Apple must by now be close to launching its promised Apple Pay Cash service, and when it does, it will be taking a big step toward building its own kind of multinational cryptocurrency.
Money, money, money
While it’s only funny in a rich man’s world, the chasm between money as a tangible asset and cash as an item on a digital balance sheet isn’t hard to see.
From the trillions spent by future generations to bail out the banking system to the eye-watering cost of property loans, so much of this cash is invented by itself in a closed-loop system and then traded by consent.
The fintech industry is making billions by trading digital assets, and the need to protect and internationalize those numbers is driving a growing number of traditional financial service providers to move toward adopting blockchain-based accounting systems.
I imagine there may also be investment firms that have designs on using cryptocurrencies to run rings round government tax authorities, particularly as so many voters now seem to think the very rich should shoulder more of the tax burden.
The pressing need to enable more fluid cash flows across borders to service increasingly internationalized industries is also driving demand for new digital payment systems. At the same time, many consumers are learning to appreciate the added security of mobile payment systems.
Elsewhere, entrepreneurs are working to extend such systems to some of the 2 billion people worldwide that the U.N. recognizes as being effectively stateless, without birth records or bank accounts. In the future, it may be that virtual currency becomes the first way many at the bottom of the global wealth chain get to experience the convenience of something like cash.
Money is history. History shows continuous evolution in the means of exchange, from gold to banknotes, credit cards to Bitcoin, Ethereum and (in Apple’s case) Apple Pay.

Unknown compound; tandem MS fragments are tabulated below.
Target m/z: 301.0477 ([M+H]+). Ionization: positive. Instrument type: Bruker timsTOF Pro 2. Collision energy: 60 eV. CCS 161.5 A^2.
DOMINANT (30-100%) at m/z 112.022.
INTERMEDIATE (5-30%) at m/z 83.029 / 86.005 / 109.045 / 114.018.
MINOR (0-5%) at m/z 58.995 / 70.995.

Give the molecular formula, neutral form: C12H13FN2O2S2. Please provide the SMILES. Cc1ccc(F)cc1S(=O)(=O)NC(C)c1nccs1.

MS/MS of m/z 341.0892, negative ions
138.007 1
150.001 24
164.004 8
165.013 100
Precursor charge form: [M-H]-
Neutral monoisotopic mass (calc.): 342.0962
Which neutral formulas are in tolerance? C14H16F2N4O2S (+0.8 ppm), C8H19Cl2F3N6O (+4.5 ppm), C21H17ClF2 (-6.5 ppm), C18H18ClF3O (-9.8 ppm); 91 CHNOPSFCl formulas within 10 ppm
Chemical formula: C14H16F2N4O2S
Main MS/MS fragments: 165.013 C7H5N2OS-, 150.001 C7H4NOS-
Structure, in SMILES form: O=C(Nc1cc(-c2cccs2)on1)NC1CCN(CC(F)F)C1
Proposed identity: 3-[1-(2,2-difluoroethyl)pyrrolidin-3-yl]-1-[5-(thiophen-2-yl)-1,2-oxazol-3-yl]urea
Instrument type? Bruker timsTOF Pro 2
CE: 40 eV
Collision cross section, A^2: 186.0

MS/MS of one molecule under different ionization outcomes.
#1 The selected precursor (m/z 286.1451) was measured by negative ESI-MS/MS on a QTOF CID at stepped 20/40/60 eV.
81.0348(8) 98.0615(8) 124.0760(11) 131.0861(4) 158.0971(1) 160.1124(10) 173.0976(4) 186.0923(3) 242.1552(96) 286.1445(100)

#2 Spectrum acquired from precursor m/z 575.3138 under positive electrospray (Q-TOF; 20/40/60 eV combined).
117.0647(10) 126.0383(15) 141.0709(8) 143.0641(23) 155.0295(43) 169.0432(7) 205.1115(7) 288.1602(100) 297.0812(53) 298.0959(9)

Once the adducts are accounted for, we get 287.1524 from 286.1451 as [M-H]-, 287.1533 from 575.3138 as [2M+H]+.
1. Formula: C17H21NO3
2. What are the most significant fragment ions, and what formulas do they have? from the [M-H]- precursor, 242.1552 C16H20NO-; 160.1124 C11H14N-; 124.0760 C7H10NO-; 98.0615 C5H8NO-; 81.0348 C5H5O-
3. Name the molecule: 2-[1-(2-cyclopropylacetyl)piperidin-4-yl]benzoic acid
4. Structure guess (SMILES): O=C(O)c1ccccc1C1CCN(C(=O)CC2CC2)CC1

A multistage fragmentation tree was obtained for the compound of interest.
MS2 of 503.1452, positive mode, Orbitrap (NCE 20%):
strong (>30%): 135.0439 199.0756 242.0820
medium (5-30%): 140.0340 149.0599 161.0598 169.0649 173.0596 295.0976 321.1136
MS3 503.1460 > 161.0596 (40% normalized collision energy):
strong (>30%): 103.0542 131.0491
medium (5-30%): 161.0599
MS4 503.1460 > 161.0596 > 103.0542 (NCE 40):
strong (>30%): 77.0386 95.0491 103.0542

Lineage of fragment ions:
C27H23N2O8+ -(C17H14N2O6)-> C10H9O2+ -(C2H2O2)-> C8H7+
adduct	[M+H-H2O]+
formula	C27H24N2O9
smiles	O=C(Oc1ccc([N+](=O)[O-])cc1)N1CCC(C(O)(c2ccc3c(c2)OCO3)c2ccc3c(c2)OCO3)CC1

Apple’s cash machine
The Apple cash machine is a popular topic for debate. In part, this debate underlines the need to develop suitable taxation systems for a digital age, but given many with the power to develop these systems probably profit from the current one, I don’t expect rapid change.
Apple Pay is Apple’s foot in the cryptocurrency water.
There is an irony in that just like any cryptocurrency, it has a root in traditional financial payment systems. Just as you link Apple Pay up to your credit/payment cards, you must link most cryptocurrency services to the same.
Apple Pay Cash has the potential to change that, as money you receive (via Apple Messages) from others is added to your Apple Pay Cash card that will live in your Wallet app.
While you can transfer this cash to your bank account if you want, you will also be able to use it directly to make purchases using Apple Pay in stores, in apps, on the web, or anywhere else that may eventually support the payment system.
Apple Pay Cash
That’s important because it means Apple has taken a fairly large step toward creating its own take on cryptocurrency.
This is real money, after all, that exists only in Apple space until you turn it into something else — a purchase, a service or "real" money in your account. You’ll also be able to share it with other people.
While the service will be U.S.-only on launch, it will extend, and it will be interesting to see how Apple supports person-to-person payments across borders. To enable the service, Apple is working with Green Dot Bank.
The partners will need to unravel complex questions, such as: If someone in Ireland chooses to use Apple Pay Cash to send money earned in Ireland to someone who works at an iPhone factory in China, in what location is the “value of that exchange created”?
I’m not a tax lawyer — I have other demons to keep me up at night — but questions around such accountability like these will become increasingly important as the financial system becomes increasingly virtual, international and semi-stateless.
Momentum favors change
It seems foolish to underestimate the importance of Apple Pay to the company’s future service provision plans.
While I continue to read some reports that dismiss Apple Pay, they don’t seem to reflect a reality in which the service’s active user base doubled in the last 12 months and transactions climbed 330 percent.
As I see it, be it consciously or unconsciously, Apple is creating a global platform-based payment ecosystem that could evolve as an international virtual currency iPhone, iPad and Mac owners may use to purchase and trade products, services and more.
Given the wider momentum around cryptocurrency, it seems more foolish to ignore that potential than to embrace it.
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